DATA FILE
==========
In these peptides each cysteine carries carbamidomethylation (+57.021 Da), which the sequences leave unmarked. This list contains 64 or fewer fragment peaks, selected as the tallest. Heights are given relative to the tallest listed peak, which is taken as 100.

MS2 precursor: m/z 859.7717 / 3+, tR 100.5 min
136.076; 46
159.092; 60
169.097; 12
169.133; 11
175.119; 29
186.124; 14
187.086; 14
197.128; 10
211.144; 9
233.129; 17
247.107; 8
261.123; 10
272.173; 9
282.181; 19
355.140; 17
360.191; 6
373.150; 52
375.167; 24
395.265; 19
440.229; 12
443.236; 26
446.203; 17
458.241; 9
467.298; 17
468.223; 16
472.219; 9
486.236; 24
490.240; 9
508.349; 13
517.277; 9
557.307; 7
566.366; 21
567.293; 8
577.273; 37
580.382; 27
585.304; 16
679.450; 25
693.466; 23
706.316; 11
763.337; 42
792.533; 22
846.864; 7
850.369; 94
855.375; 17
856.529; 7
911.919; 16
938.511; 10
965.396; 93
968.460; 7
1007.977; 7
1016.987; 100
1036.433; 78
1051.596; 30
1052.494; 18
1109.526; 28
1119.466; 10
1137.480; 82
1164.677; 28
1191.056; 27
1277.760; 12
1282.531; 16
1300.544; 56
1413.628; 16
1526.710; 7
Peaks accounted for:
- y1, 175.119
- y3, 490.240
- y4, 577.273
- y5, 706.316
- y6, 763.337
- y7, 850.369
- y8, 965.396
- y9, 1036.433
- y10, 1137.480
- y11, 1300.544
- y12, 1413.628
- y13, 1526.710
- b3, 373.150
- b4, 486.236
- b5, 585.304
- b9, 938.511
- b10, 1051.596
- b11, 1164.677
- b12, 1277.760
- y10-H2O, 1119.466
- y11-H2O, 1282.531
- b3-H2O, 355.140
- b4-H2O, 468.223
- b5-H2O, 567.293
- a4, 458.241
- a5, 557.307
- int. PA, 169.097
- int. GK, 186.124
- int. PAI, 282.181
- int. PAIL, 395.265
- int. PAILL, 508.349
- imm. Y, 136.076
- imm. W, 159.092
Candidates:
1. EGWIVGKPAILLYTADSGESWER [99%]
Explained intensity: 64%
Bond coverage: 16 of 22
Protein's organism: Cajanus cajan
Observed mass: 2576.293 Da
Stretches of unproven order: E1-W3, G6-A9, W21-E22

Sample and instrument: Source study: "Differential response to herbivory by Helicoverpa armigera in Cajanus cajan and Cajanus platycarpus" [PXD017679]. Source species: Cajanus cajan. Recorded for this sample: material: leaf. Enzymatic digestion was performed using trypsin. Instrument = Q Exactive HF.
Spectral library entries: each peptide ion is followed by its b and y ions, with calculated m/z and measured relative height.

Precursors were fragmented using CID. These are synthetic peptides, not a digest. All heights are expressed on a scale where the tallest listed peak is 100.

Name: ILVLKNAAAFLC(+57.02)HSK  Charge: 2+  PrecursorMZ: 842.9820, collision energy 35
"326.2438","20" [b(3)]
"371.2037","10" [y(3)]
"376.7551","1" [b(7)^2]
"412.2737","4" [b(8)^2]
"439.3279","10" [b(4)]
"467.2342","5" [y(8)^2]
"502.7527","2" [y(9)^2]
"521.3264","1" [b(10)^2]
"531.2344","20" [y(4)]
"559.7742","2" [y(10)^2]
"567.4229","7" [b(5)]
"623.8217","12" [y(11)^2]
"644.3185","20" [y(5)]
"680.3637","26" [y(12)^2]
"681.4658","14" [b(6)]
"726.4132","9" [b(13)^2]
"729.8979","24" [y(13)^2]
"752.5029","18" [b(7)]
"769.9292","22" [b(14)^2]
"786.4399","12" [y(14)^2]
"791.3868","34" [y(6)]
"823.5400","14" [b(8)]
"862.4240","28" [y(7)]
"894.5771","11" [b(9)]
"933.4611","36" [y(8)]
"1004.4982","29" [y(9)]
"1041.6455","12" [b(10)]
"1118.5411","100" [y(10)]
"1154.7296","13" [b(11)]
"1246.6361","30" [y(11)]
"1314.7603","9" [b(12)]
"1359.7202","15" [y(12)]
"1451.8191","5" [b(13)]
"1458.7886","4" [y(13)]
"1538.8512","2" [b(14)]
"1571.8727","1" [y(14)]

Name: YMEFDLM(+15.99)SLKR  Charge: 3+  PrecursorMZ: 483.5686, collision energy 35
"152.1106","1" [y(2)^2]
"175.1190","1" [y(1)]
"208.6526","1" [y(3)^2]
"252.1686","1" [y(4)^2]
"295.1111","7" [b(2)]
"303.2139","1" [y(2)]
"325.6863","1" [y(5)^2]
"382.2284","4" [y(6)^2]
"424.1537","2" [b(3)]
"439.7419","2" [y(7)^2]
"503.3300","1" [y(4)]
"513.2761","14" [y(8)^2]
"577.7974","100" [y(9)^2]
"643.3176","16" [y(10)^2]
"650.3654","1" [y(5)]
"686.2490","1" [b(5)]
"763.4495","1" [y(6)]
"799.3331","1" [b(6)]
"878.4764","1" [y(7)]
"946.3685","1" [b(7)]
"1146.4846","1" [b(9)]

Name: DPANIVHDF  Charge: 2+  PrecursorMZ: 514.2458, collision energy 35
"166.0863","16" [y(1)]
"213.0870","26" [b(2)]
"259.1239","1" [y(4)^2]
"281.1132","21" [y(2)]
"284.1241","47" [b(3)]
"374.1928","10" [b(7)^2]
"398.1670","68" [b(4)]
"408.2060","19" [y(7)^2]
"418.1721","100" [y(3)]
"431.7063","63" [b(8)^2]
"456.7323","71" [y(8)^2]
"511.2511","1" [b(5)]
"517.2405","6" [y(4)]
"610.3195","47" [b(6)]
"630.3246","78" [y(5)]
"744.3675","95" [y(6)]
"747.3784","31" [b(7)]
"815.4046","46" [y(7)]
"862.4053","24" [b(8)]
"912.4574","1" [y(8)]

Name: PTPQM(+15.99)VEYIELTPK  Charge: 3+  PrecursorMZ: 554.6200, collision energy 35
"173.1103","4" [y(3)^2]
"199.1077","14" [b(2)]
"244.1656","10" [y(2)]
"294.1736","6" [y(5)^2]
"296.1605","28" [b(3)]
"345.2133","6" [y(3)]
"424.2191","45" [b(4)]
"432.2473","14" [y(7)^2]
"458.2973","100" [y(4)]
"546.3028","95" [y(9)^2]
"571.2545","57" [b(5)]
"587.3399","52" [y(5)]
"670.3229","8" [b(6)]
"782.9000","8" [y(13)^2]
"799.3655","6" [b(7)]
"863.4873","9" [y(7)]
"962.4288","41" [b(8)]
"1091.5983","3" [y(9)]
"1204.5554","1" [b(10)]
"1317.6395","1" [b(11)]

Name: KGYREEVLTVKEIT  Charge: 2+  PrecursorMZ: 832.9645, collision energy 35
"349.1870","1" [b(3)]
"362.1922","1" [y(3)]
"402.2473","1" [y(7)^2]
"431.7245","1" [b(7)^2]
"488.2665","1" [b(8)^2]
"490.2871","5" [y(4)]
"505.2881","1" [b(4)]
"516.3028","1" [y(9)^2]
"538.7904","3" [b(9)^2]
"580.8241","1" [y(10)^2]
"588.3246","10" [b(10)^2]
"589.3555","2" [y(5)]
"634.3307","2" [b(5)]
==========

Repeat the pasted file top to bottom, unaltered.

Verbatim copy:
In these peptides each cysteine carries carbamidomethylation (+57.021 Da), which the sequences leave unmarked. This list contains 64 or fewer fragment peaks, selected as the tallest. Heights are given relative to the tallest listed peak, which is taken as 100.

MS2 precursor: m/z 859.7717 / 3+, tR 100.5 min
136.076; 46
159.092; 60
169.097; 12
169.133; 11
175.119; 29
186.124; 14
187.086; 14
197.128; 10
211.144; 9
233.129; 17
247.107; 8
261.123; 10
272.173; 9
282.181; 19
355.140; 17
360.191; 6
373.150; 52
375.167; 24
395.265; 19
440.229; 12
443.236; 26
446.203; 17
458.241; 9
467.298; 17
468.223; 16
472.219; 9
486.236; 24
490.240; 9
508.349; 13
517.277; 9
557.307; 7
566.366; 21
567.293; 8
577.273; 37
580.382; 27
585.304; 16
679.450; 25
693.466; 23
706.316; 11
763.337; 42
792.533; 22
846.864; 7
850.369; 94
855.375; 17
856.529; 7
911.919; 16
938.511; 10
965.396; 93
968.460; 7
1007.977; 7
1016.987; 100
1036.433; 78
1051.596; 30
1052.494; 18
1109.526; 28
1119.466; 10
1137.480; 82
1164.677; 28
1191.056; 27
1277.760; 12
1282.531; 16
1300.544; 56
1413.628; 16
1526.710; 7
Peaks accounted for:
- y1, 175.119
- y3, 490.240
- y4, 577.273
- y5, 706.316
- y6, 763.337
- y7, 850.369
- y8, 965.396
- y9, 1036.433
- y10, 1137.480
- y11, 1300.544
- y12, 1413.628
- y13, 1526.710
- b3, 373.150
- b4, 486.236
- b5, 585.304
- b9, 938.511
- b10, 1051.596
- b11, 1164.677
- b12, 1277.760
- y10-H2O, 1119.466
- y11-H2O, 1282.531
- b3-H2O, 355.140
- b4-H2O, 468.223
- b5-H2O, 567.293
- a4, 458.241
- a5, 557.307
- int. PA, 169.097
- int. GK, 186.124
- int. PAI, 282.181
- int. PAIL, 395.265
- int. PAILL, 508.349
- imm. Y, 136.076
- imm. W, 159.092
Candidates:
1. EGWIVGKPAILLYTADSGESWER [99%]
Explained intensity: 64%
Bond coverage: 16 of 22
Protein's organism: Cajanus cajan
Observed mass: 2576.293 Da
Stretches of unproven order: E1-W3, G6-A9, W21-E22

Sample and instrument: Source study: "Differential response to herbivory by Helicoverpa armigera in Cajanus cajan and Cajanus platycarpus" [PXD017679]. Source species: Cajanus cajan. Recorded for this sample: material: leaf. Enzymatic digestion was performed using trypsin. Instrument = Q Exactive HF.
Spectral library entries: each peptide ion is followed by its b and y ions, with calculated m/z and measured relative height.

Precursors were fragmented using CID. These are synthetic peptides, not a digest. All heights are expressed on a scale where the tallest listed peak is 100.

Name: ILVLKNAAAFLC(+57.02)HSK  Charge: 2+  PrecursorMZ: 842.9820, collision energy 35
"326.2438","20" [b(3)]
"371.2037","10" [y(3)]
"376.7551","1" [b(7)^2]
"412.2737","4" [b(8)^2]
"439.3279","10" [b(4)]
"467.2342","5" [y(8)^2]
"502.7527","2" [y(9)^2]
"521.3264","1" [b(10)^2]
"531.2344","20" [y(4)]
"559.7742","2" [y(10)^2]
"567.4229","7" [b(5)]
"623.8217","12" [y(11)^2]
"644.3185","20" [y(5)]
"680.3637","26" [y(12)^2]
"681.4658","14" [b(6)]
"726.4132","9" [b(13)^2]
"729.8979","24" [y(13)^2]
"752.5029","18" [b(7)]
"769.9292","22" [b(14)^2]
"786.4399","12" [y(14)^2]
"791.3868","34" [y(6)]
"823.5400","14" [b(8)]
"862.4240","28" [y(7)]
"894.5771","11" [b(9)]
"933.4611","36" [y(8)]
"1004.4982","29" [y(9)]
"1041.6455","12" [b(10)]
"1118.5411","100" [y(10)]
"1154.7296","13" [b(11)]
"1246.6361","30" [y(11)]
"1314.7603","9" [b(12)]
"1359.7202","15" [y(12)]
"1451.8191","5" [b(13)]
"1458.7886","4" [y(13)]
"1538.8512","2" [b(14)]
"1571.8727","1" [y(14)]

Name: YMEFDLM(+15.99)SLKR  Charge: 3+  PrecursorMZ: 483.5686, collision energy 35
"152.1106","1" [y(2)^2]
"175.1190","1" [y(1)]
"208.6526","1" [y(3)^2]
"252.1686","1" [y(4)^2]
"295.1111","7" [b(2)]
"303.2139","1" [y(2)]
"325.6863","1" [y(5)^2]
"382.2284","4" [y(6)^2]
"424.1537","2" [b(3)]
"439.7419","2" [y(7)^2]
"503.3300","1" [y(4)]
"513.2761","14" [y(8)^2]
"577.7974","100" [y(9)^2]
"643.3176","16" [y(10)^2]
"650.3654","1" [y(5)]
"686.2490","1" [b(5)]
"763.4495","1" [y(6)]
"799.3331","1" [b(6)]
"878.4764","1" [y(7)]
"946.3685","1" [b(7)]
"1146.4846","1" [b(9)]

Name: DPANIVHDF  Charge: 2+  PrecursorMZ: 514.2458, collision energy 35
"166.0863","16" [y(1)]
"213.0870","26" [b(2)]
"259.1239","1" [y(4)^2]
"281.1132","21" [y(2)]
"284.1241","47" [b(3)]
"374.1928","10" [b(7)^2]
"398.1670","68" [b(4)]
"408.2060","19" [y(7)^2]
"418.1721","100" [y(3)]
"431.7063","63" [b(8)^2]
"456.7323","71" [y(8)^2]
"511.2511","1" [b(5)]
"517.2405","6" [y(4)]
"610.3195","47" [b(6)]
"630.3246","78" [y(5)]
"744.3675","95" [y(6)]
"747.3784","31" [b(7)]
"815.4046","46" [y(7)]
"862.4053","24" [b(8)]
"912.4574","1" [y(8)]

Name: PTPQM(+15.99)VEYIELTPK  Charge: 3+  PrecursorMZ: 554.6200, collision energy 35
"173.1103","4" [y(3)^2]
"199.1077","14" [b(2)]
"244.1656","10" [y(2)]
"294.1736","6" [y(5)^2]
"296.1605","28" [b(3)]
"345.2133","6" [y(3)]
"424.2191","45" [b(4)]
"432.2473","14" [y(7)^2]
"458.2973","100" [y(4)]
"546.3028","95" [y(9)^2]
"571.2545","57" [b(5)]
"587.3399","52" [y(5)]
"670.3229","8" [b(6)]
"782.9000","8" [y(13)^2]
"799.3655","6" [b(7)]
"863.4873","9" [y(7)]
"962.4288","41" [b(8)]
"1091.5983","3" [y(9)]
"1204.5554","1" [b(10)]
"1317.6395","1" [b(11)]

Name: KGYREEVLTVKEIT  Charge: 2+  PrecursorMZ: 832.9645, collision energy 35
"349.1870","1" [b(3)]
"362.1922","1" [y(3)]
"402.2473","1" [y(7)^2]
"431.7245","1" [b(7)^2]
"488.2665","1" [b(8)^2]
"490.2871","5" [y(4)]
"505.2881","1" [b(4)]
"516.3028","1" [y(9)^2]
"538.7904","3" [b(9)^2]
"580.8241","1" [y(10)^2]
"588.3246","10" [b(10)^2]
"589.3555","2" [y(5)]
"634.3307","2" [b(5)]